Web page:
Southeast Asian species an important contributor to the country’s growing aquaculture production
For India, the second-most populous country in the world, food security is a major concern to support the health of its people. The country has enjoyed economic growth in recent years, and fishing and fish farming have been important economic activities for many years, significantly contributing to the country’s gross domestic product, or GDP.
India’s aquaculture industry has developed over the years, overcoming several challenges (including disease outbreaks), to become a significant contributor to the world’s seafood trade and aquaculture production. Today, the country is an important trade partner to the major importing countries of the world such as the United States, Japan, China and throughout Europe.
The major cultured species are the Indian major carps (catla, rohu, mrigal), silver carp, common carp, grass carp (Chinese carp), marine shrimp (Litopenaeus vannamei, Penaeus monodon), giant freshwater prawn and others.
Some species have been introduced to promote species diversification, development and adoption of new production technologies to help meet productivity challenges, help manage disease outbreak issues, to supply animal protein to an increasing population, to help the country’s seafood exports to remain competitive in international trade, and to generate foreign currency. The main introduced species that are currently cultured include pangasius (Pangasionodon hypophthalmus), Pacific white shrimp (L. vannamei) and tilapia.
The increasing demand for seafood in its domestic markets are promoting and strengthening the production of species like pangasius, which can fetch INR 150 to 200 ($2.34 to $3.11) per kg on the local markets.
Per the United Nations’ Food and Agriculture Organization, pangasius was introduced in India in 1995 [P1] (Rao, 2010), with seedstock brought in from Thailand through Bangladesh, and large-scale culture was started in the states of West Bengal and Andhra Pradesh. Hatchery technicians from West Bengal learned seedstock production techniques, and became the source of seedstock for other fish farmers in India. But there are still a few farmers who buy pangasius seed from Bangladesh.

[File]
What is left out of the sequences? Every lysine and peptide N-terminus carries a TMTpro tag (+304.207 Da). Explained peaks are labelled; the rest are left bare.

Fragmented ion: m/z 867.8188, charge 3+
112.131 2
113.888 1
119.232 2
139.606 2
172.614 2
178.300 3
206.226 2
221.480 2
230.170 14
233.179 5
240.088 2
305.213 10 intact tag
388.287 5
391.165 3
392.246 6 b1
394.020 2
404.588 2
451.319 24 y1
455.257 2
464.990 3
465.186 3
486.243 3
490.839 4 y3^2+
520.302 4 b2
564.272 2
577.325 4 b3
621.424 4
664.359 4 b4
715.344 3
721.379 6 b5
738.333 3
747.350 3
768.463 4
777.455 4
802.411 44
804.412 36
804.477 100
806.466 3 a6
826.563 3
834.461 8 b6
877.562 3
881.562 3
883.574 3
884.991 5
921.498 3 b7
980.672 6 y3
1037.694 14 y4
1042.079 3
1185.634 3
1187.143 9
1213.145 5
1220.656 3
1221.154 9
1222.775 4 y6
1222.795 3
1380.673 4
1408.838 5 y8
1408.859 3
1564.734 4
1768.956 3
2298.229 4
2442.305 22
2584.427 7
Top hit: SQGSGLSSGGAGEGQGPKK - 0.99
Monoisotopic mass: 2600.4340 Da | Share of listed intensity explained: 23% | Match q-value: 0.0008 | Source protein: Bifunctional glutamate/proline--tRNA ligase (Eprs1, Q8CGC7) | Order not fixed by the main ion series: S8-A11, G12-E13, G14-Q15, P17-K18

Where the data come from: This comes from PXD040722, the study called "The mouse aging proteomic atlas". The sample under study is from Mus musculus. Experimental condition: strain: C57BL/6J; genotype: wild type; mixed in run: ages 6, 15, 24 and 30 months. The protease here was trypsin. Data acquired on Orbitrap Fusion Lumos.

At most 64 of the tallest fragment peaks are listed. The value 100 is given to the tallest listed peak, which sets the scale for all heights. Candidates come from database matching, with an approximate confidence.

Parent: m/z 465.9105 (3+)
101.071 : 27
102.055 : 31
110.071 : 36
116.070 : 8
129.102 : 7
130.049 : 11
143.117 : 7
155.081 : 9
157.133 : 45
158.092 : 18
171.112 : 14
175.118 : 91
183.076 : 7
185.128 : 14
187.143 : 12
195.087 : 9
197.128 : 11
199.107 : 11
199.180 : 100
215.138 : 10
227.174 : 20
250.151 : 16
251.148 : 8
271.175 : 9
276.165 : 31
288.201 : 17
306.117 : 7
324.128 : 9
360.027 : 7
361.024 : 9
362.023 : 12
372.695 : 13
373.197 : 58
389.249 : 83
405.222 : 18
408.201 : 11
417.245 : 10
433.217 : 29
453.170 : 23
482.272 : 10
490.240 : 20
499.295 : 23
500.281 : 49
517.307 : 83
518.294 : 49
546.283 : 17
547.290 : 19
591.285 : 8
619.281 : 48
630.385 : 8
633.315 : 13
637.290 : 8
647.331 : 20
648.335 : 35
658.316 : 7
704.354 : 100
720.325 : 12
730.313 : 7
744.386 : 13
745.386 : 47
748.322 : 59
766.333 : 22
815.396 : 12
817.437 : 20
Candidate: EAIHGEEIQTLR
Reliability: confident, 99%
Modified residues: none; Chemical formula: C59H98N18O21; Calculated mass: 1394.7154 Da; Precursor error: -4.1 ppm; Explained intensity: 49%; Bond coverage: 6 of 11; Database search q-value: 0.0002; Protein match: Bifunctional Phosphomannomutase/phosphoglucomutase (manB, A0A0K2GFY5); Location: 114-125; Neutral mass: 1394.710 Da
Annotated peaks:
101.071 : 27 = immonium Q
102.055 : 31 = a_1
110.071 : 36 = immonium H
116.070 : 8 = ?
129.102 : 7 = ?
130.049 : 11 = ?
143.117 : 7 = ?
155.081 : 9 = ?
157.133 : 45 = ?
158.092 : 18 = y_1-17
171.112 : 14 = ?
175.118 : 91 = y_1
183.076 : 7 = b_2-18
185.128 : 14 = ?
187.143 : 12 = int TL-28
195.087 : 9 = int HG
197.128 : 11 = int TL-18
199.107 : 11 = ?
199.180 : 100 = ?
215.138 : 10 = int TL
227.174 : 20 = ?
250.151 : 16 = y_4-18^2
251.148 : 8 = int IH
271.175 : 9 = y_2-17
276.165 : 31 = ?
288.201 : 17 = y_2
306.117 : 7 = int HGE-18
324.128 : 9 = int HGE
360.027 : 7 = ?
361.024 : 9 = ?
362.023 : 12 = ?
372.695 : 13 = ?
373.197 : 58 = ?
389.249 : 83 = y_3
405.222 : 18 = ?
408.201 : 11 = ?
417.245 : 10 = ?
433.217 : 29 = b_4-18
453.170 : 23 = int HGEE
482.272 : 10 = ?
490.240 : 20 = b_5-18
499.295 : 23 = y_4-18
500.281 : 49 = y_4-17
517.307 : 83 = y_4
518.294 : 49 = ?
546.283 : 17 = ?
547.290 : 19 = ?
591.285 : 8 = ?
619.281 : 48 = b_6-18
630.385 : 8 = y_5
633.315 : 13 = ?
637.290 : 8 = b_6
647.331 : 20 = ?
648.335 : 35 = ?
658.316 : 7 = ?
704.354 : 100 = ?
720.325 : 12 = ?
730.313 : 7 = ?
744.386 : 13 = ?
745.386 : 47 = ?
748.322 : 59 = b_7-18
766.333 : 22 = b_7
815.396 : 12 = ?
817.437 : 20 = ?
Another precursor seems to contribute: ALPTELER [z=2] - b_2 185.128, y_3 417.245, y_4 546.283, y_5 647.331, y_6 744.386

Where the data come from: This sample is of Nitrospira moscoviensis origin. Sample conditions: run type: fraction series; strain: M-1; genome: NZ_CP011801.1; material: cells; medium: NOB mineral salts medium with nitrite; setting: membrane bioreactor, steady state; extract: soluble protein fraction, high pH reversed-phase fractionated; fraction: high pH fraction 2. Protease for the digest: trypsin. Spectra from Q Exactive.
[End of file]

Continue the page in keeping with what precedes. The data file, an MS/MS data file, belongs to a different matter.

In India, pangasius can be farmed under monoculture or polyculture with carp species. The species can grow to 1 to 1.5 kg in one year, and typical annual yields are around 10 to 15 tons per hectare. According to the National Fisheries Development Board, by 2008 it was estimated that pangasius was already being farmed in an area of about 40,000 hectares. Culture of this species in India has grown over the years and become popular among fish farmers in several states. Current production is estimated at around 400,000 to 425,000 metric tons per year (GAA GOAL 2016 data).
In comparison, the native catfish – known as Indian magur (Clarias batrachus) – has lower growth rates under culture conditions, although it fetches higher market prices. It reaches a marketable size of 100 to 150 grams in 10 to 12 months, and only yields 2 to 3 tons per hectare, according to the Central Institute of Freshwater Aquaculture, India.
Mugaonkar, pangasius in India, Table 1
|Category of sample farms||Total harvest tons per farm||Home consumption||Sold at farm to consumer||Wholesale-broker sales: TOTAL||Wholesale-broker sales: West Bengal||Wholesale-broker sales: Maharashtra||Wholesale-broker sales: Assam||Wholesale-broker sales: Haryana||Wholesale-broker sales: Bihar|
|Small||81.76||0.49 (0.6)||0.65 (0.8)||80.62 (98.6)||52.5 (65.12)||13.8 (17.1)||8.5 (10.5)||3.52 (4.37)||2.3 (2.8)|
|Large||292.04||0.29 (0.10)||1.17 (0.4)||290.59 (99.5)||217.5 (74.85)||49 (16.8)||11.2 (3.8)||9.6 (3.3)||3.2 (1.10)|